The University of Chicago’s Flash Center for Computational Science has released a new version of supercomputer code, called Flash 4-alpha. Based on previous software for simulating exploding stars, this is the first version of the Flash code that has extensive capabilities for simulating high-energy density physics experiments. The US Department of Energy’s National Nuclear Security Administration Advanced Simulation and Computing Program has funded the addition of the new capabilities to this software, which will help scientists at universities across America better understand the fundamental properties of matter at high densities and high temperatures.
‘The enhanced Flash code is an open toolset for designing and analysing experiments that address questions about the nature of planetary interiors, the creation of elements via nuclear processes, and how matter behaves in violent shocks and other extreme conditions,’ said Don Lamb, Flash Center director and the Robert A. Millikan Distinguished Service Professor in Astronomy & Astrophysics.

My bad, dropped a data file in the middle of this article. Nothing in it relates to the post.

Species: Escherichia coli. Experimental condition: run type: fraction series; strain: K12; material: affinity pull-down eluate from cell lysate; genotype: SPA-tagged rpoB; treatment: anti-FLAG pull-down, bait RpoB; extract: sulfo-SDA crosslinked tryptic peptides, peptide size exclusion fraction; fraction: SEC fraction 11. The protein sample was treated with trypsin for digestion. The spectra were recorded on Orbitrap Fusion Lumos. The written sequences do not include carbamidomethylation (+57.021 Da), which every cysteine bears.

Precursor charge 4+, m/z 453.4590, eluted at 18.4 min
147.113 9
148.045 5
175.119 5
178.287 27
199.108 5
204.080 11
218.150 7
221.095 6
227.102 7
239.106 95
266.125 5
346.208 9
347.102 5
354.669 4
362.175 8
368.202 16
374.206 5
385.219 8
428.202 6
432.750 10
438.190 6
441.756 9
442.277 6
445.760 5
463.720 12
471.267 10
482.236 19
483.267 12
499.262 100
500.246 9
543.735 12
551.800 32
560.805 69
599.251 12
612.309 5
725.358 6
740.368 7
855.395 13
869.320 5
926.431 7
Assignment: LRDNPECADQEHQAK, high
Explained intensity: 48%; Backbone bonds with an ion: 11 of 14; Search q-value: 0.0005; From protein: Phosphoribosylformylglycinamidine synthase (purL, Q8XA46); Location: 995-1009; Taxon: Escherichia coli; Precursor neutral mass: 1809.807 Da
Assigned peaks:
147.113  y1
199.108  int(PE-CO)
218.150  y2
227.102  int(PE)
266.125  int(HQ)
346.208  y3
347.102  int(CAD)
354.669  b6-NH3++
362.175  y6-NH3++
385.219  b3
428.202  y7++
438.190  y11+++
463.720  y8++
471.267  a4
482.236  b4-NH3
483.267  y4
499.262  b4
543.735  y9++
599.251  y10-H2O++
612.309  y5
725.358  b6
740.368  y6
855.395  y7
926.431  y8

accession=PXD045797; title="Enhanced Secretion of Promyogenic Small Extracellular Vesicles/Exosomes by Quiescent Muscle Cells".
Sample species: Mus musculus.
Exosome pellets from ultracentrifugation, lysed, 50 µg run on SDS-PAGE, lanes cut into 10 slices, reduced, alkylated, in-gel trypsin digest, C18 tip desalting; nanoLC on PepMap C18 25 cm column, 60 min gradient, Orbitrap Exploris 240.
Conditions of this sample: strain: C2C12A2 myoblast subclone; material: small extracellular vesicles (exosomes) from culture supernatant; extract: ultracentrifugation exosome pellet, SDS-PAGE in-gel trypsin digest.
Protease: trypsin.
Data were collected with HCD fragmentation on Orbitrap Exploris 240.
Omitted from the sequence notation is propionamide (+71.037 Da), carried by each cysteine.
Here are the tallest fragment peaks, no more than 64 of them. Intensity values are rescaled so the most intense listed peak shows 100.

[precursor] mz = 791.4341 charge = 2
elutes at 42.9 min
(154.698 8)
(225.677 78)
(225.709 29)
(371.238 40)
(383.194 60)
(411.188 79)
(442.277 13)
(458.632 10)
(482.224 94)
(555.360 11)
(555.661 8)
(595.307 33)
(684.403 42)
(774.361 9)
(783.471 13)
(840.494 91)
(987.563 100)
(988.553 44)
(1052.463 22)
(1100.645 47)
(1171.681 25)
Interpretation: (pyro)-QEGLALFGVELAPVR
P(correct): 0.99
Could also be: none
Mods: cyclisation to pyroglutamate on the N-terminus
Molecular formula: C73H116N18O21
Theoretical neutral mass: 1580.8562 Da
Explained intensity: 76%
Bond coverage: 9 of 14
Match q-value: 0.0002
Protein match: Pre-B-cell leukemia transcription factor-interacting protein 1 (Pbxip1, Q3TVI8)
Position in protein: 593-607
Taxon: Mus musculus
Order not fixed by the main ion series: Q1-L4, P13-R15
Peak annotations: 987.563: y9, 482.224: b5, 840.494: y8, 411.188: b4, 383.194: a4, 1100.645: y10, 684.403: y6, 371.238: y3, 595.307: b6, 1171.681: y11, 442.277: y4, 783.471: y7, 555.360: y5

The code will support academic HEDP research at a variety of laboratories, including major facilities such as the National Ignition Facility at Lawrence Livermore National Laboratory in California, the Z machine at Sandia National Laboratories in New Mexico and the Omega Laser Facility at the University of Rochester, USA. The new software is a collaboration between the Center, the Computation Institute and Argonne National Laboratory. DOE funding for the initiative is through the Argonne Institute for Computing in Science.